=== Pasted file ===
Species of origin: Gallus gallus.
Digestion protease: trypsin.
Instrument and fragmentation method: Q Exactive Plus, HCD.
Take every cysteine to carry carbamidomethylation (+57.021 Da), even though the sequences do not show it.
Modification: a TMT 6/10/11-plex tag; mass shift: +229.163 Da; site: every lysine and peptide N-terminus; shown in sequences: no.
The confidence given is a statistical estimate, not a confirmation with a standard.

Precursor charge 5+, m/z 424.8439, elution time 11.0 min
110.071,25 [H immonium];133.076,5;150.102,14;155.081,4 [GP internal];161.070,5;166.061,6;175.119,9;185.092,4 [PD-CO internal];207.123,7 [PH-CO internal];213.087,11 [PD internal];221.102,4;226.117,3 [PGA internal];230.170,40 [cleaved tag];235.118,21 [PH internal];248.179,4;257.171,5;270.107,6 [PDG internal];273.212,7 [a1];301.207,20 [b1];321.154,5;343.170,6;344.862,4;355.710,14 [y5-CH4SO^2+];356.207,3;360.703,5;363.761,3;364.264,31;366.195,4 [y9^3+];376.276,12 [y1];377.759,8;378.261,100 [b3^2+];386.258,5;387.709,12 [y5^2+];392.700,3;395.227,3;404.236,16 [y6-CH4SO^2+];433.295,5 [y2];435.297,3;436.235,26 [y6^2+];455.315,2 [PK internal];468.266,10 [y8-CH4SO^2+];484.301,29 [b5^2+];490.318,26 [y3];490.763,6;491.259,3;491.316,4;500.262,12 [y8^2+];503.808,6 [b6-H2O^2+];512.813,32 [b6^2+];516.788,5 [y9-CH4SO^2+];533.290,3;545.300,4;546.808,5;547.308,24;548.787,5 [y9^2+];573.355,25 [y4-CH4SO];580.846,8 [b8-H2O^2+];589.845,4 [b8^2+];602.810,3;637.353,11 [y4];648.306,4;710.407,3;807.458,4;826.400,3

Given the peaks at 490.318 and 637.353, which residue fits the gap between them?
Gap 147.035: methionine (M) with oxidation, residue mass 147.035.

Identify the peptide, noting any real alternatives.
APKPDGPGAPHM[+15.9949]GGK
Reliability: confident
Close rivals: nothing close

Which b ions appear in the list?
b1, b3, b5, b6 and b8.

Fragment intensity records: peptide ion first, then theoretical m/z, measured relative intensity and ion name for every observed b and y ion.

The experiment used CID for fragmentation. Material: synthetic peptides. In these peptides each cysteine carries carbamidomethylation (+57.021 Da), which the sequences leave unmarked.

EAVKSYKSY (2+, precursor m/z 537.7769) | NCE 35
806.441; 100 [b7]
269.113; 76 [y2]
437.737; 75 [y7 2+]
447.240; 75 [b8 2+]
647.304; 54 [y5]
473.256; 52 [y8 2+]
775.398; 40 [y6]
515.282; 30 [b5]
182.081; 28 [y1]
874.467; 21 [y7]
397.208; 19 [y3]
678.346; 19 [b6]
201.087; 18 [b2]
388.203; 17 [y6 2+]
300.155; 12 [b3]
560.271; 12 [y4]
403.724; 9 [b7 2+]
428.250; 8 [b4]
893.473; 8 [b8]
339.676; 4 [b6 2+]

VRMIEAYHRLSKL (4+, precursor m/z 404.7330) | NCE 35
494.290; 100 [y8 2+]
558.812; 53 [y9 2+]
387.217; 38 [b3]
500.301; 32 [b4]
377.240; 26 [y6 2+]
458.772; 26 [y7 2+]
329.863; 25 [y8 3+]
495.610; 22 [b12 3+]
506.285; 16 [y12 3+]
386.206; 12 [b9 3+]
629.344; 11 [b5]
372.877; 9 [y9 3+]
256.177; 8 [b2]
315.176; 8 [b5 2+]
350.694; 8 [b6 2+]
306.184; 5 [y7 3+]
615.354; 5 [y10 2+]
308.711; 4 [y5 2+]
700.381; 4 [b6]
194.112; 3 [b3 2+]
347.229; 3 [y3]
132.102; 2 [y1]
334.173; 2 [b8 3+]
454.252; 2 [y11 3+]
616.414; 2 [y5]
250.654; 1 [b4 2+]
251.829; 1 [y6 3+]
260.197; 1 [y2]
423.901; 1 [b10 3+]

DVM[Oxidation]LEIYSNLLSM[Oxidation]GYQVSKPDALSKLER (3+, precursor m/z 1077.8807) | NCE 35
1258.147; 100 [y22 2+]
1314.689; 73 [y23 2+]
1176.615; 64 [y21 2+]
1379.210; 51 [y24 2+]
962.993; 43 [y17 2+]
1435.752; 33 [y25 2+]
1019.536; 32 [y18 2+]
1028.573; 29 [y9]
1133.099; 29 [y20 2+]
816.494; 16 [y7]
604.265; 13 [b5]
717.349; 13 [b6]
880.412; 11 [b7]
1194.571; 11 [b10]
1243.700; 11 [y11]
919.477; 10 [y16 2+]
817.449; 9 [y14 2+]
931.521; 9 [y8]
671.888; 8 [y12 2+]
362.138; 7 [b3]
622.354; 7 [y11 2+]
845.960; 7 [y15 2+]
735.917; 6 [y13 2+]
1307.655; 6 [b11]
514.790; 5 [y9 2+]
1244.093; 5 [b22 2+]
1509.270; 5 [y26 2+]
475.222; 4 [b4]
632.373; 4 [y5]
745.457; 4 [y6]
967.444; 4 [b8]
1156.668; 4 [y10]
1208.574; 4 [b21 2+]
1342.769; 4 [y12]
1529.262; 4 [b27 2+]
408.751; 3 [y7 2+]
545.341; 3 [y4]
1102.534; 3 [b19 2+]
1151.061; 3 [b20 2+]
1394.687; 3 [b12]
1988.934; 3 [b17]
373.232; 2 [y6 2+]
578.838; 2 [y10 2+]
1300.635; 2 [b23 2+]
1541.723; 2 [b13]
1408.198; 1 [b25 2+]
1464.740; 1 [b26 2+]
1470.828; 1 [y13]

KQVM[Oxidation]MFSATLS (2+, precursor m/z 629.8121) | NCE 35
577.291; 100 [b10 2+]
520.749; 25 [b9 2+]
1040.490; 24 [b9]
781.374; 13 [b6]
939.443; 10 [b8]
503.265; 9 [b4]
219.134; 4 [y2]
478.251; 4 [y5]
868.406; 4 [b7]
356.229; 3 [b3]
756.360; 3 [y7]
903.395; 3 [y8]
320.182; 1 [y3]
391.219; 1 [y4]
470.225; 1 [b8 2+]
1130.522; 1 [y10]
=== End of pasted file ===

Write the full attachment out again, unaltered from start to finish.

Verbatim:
Species of origin: Gallus gallus.
Digestion protease: trypsin.
Instrument and fragmentation method: Q Exactive Plus, HCD.
Take every cysteine to carry carbamidomethylation (+57.021 Da), even though the sequences do not show it.
Modification: a TMT 6/10/11-plex tag; mass shift: +229.163 Da; site: every lysine and peptide N-terminus; shown in sequences: no.
The confidence given is a statistical estimate, not a confirmation with a standard.

Precursor charge 5+, m/z 424.8439, elution time 11.0 min
110.071,25 [H immonium];133.076,5;150.102,14;155.081,4 [GP internal];161.070,5;166.061,6;175.119,9;185.092,4 [PD-CO internal];207.123,7 [PH-CO internal];213.087,11 [PD internal];221.102,4;226.117,3 [PGA internal];230.170,40 [cleaved tag];235.118,21 [PH internal];248.179,4;257.171,5;270.107,6 [PDG internal];273.212,7 [a1];301.207,20 [b1];321.154,5;343.170,6;344.862,4;355.710,14 [y5-CH4SO^2+];356.207,3;360.703,5;363.761,3;364.264,31;366.195,4 [y9^3+];376.276,12 [y1];377.759,8;378.261,100 [b3^2+];386.258,5;387.709,12 [y5^2+];392.700,3;395.227,3;404.236,16 [y6-CH4SO^2+];433.295,5 [y2];435.297,3;436.235,26 [y6^2+];455.315,2 [PK internal];468.266,10 [y8-CH4SO^2+];484.301,29 [b5^2+];490.318,26 [y3];490.763,6;491.259,3;491.316,4;500.262,12 [y8^2+];503.808,6 [b6-H2O^2+];512.813,32 [b6^2+];516.788,5 [y9-CH4SO^2+];533.290,3;545.300,4;546.808,5;547.308,24;548.787,5 [y9^2+];573.355,25 [y4-CH4SO];580.846,8 [b8-H2O^2+];589.845,4 [b8^2+];602.810,3;637.353,11 [y4];648.306,4;710.407,3;807.458,4;826.400,3

Given the peaks at 490.318 and 637.353, which residue fits the gap between them?
Gap 147.035: methionine (M) with oxidation, residue mass 147.035.

Identify the peptide, noting any real alternatives.
APKPDGPGAPHM[+15.9949]GGK
Reliability: confident
Close rivals: nothing close

Which b ions appear in the list?
b1, b3, b5, b6 and b8.

Fragment intensity records: peptide ion first, then theoretical m/z, measured relative intensity and ion name for every observed b and y ion.

The experiment used CID for fragmentation. Material: synthetic peptides. In these peptides each cysteine carries carbamidomethylation (+57.021 Da), which the sequences leave unmarked.

EAVKSYKSY (2+, precursor m/z 537.7769) | NCE 35
806.441; 100 [b7]
269.113; 76 [y2]
437.737; 75 [y7 2+]
447.240; 75 [b8 2+]
647.304; 54 [y5]
473.256; 52 [y8 2+]
775.398; 40 [y6]
515.282; 30 [b5]
182.081; 28 [y1]
874.467; 21 [y7]
397.208; 19 [y3]
678.346; 19 [b6]
201.087; 18 [b2]
388.203; 17 [y6 2+]
300.155; 12 [b3]
560.271; 12 [y4]
403.724; 9 [b7 2+]
428.250; 8 [b4]
893.473; 8 [b8]
339.676; 4 [b6 2+]

VRMIEAYHRLSKL (4+, precursor m/z 404.7330) | NCE 35
494.290; 100 [y8 2+]
558.812; 53 [y9 2+]
387.217; 38 [b3]
500.301; 32 [b4]
377.240; 26 [y6 2+]
458.772; 26 [y7 2+]
329.863; 25 [y8 3+]
495.610; 22 [b12 3+]
506.285; 16 [y12 3+]
386.206; 12 [b9 3+]
629.344; 11 [b5]
372.877; 9 [y9 3+]
256.177; 8 [b2]
315.176; 8 [b5 2+]
350.694; 8 [b6 2+]
306.184; 5 [y7 3+]
615.354; 5 [y10 2+]
308.711; 4 [y5 2+]
700.381; 4 [b6]
194.112; 3 [b3 2+]
347.229; 3 [y3]
132.102; 2 [y1]
334.173; 2 [b8 3+]
454.252; 2 [y11 3+]
616.414; 2 [y5]
250.654; 1 [b4 2+]
251.829; 1 [y6 3+]
260.197; 1 [y2]
423.901; 1 [b10 3+]

DVM[Oxidation]LEIYSNLLSM[Oxidation]GYQVSKPDALSKLER (3+, precursor m/z 1077.8807) | NCE 35
1258.147; 100 [y22 2+]
1314.689; 73 [y23 2+]
1176.615; 64 [y21 2+]
1379.210; 51 [y24 2+]
962.993; 43 [y17 2+]
1435.752; 33 [y25 2+]
1019.536; 32 [y18 2+]
1028.573; 29 [y9]
1133.099; 29 [y20 2+]
816.494; 16 [y7]
604.265; 13 [b5]
717.349; 13 [b6]
880.412; 11 [b7]
1194.571; 11 [b10]
1243.700; 11 [y11]
919.477; 10 [y16 2+]
817.449; 9 [y14 2+]
931.521; 9 [y8]
671.888; 8 [y12 2+]
362.138; 7 [b3]
622.354; 7 [y11 2+]
845.960; 7 [y15 2+]
735.917; 6 [y13 2+]
1307.655; 6 [b11]
514.790; 5 [y9 2+]
1244.093; 5 [b22 2+]
1509.270; 5 [y26 2+]
475.222; 4 [b4]
632.373; 4 [y5]
745.457; 4 [y6]
967.444; 4 [b8]
1156.668; 4 [y10]
1208.574; 4 [b21 2+]
1342.769; 4 [y12]
1529.262; 4 [b27 2+]
408.751; 3 [y7 2+]
545.341; 3 [y4]
1102.534; 3 [b19 2+]
1151.061; 3 [b20 2+]
1394.687; 3 [b12]
1988.934; 3 [b17]
373.232; 2 [y6 2+]
578.838; 2 [y10 2+]
1300.635; 2 [b23 2+]
1541.723; 2 [b13]
1408.198; 1 [b25 2+]
1464.740; 1 [b26 2+]
1470.828; 1 [y13]

KQVM[Oxidation]MFSATLS (2+, precursor m/z 629.8121) | NCE 35
577.291; 100 [b10 2+]
520.749; 25 [b9 2+]
1040.490; 24 [b9]
781.374; 13 [b6]
939.443; 10 [b8]
503.265; 9 [b4]
219.134; 4 [y2]
478.251; 4 [y5]
868.406; 4 [b7]
356.229; 3 [b3]
756.360; 3 [y7]
903.395; 3 [y8]
320.182; 1 [y3]
391.219; 1 [y4]
470.225; 1 [b8 2+]
1130.522; 1 [y10]